Drones are without doubt one of the hot topics in insurance and aviation circles, and the fast developing nature of the industry presents challenges for operators, insurers and regulators alike.

Current rules for commercial drone operations

The Civil Aviation Safety Authority (CASA) is responsible for the regulation of drones in Australia. Led by the work of CASA, Australia has been recognised internationally as a leader in drone regulations. The most recent regulations took effect in September 2016 and are contained within Part 101 of the Civil Aviation Safety Regulations. Currently, the key regulatory considerations for an operator considering commencing commercial drone operations include:

  • the applicable rules depend on the size of the drone. Commercial operators using the following drones are not required to be licensed or certified by CASA:
    • “very small” drones (i.e. weighing less than 2kg);
    • “small” drones (i.e. between 2kg to 25kg) operated by private landowners on their own property; and
    • “medium” drones (i.e. between 25 kg to 150kg) operated by private landowners on their own property (subject to some additional licensing requirements).
  • compliance with the "Standard Operating Conditions" unless special authorisation is obtained from CASA. Those conditions are:
    • only fly during the day and keep the drone within visual line of sight;
    • never fly higher than 120 metres above the ground;
    • keep the drone at least 30 metres away from other people;
    • keep the drone at least 5.5 kilometres away from controlled airspace;
    • never fly over populous areas such as beaches, parks and sporting fields;
    • never fly over or near an area affecting public safety or where emergency services are underway without prior approval; and
    • only fly one drone at a time.
  • notifying CASA at least five days before the operator's first commercial flight; and
  • any commercial drone operations using a large drone or occurring outside of the Standard Operating Conditions require authorisation from CASA and are likely subject to further licensing and/or certification requirements.

New rules on the way?

Although many have welcomed the flexible regulatory approach adopted by CASA, others have voiced concerns that the regulations do not address the potential safety threats posed by the rapidly expanding drone industry.

Seemingly prompted by industry pressure, the Australian Government is undertaking a substantive review of the current regulations, which is being conducted by CASA and separate Senate Inquiry. The ongoing review focuses on several regulatory approaches that CASA could adopt to manage drone-related activities, including:

  • introducing a mandatory registration system for all drones;
  • using geo-fencing technology to contain drones within a particular area, or to exclude drones from sensitive areas (for example, in the airspace of airports), to prevent drone interference with other aircraft activity; and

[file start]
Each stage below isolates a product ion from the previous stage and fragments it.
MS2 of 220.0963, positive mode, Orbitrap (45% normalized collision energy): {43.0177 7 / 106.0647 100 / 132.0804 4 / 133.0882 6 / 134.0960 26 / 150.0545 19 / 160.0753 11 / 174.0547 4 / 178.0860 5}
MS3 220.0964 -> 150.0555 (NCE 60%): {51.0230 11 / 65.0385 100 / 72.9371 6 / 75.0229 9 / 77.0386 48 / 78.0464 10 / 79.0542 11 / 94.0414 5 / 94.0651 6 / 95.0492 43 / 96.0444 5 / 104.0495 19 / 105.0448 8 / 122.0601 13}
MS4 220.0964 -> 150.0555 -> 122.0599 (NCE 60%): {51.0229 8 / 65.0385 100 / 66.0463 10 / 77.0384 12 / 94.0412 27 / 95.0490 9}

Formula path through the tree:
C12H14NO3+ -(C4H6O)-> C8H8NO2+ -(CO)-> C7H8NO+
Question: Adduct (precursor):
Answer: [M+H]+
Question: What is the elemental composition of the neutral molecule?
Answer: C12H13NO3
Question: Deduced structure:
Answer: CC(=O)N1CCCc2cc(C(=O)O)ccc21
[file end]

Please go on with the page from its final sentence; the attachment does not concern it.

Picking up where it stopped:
• compulsory training or education requirements for all drone operators.

Drone operations in Australia – 'need-to-know'

With the proliferation of drones in recent years at both a commercial and recreational level, there is now a wealth of information available in the public domain for prospective drone operators. This, however, creates its own problems for those seeking to navigate through what can sometimes be a complex and confusing set of rules and requirements.

With that in mind, here are some key 'need-to-know' features of drone use in Australia for those exploring a move into this exciting field:

  • While drone operators in Australia are not currently required by the Regulations to take out insurance, it is important that steps are taken to obtain appropriate insurance coverage.This is particularly so given the risk of potentially large exposures for third party damage caused by drones on the ground (e.g. property damage or personal injury).
  • Drones are increasingly becoming a target for cyber-hackers.It is expected that greater focus will be given to government regulation addressing the vulnerability of drones to such attacks, as well as the availability and development of insurance products covering cyber-specific risks for drones.
  • Commercial users will need to take heed of the different safety measures that CASA is currently considering to address concerns raised by industry, whether in the form of more stringent registration requirements, the introduction of geo-fencing technology, or increased training requirements.
  • Penalties for breach of operating conditions by drone users in Australia include fines, and possible imprisonment (for more serious infringements).It is expected that increased resources will be made available to assist CASA in identifying potential breaches by drone operators and enforcing penalties.
  • It is important that brokers advising clients who have commenced or are considering the commercial use of drones remain apprised of regulatory developments given the fluid nature of this industry.In addition to the ongoing government reviews in Australia, the UK has recently announced a new drone bill tightening the existing laws there.The success or otherwise of new drone regulations overseas is likely to have a significant bearing on the approach the Australian authorities adopt moving forward.

*This article was first published in the Insurance Business Australia magazine Issue 7.01. You can read the article here.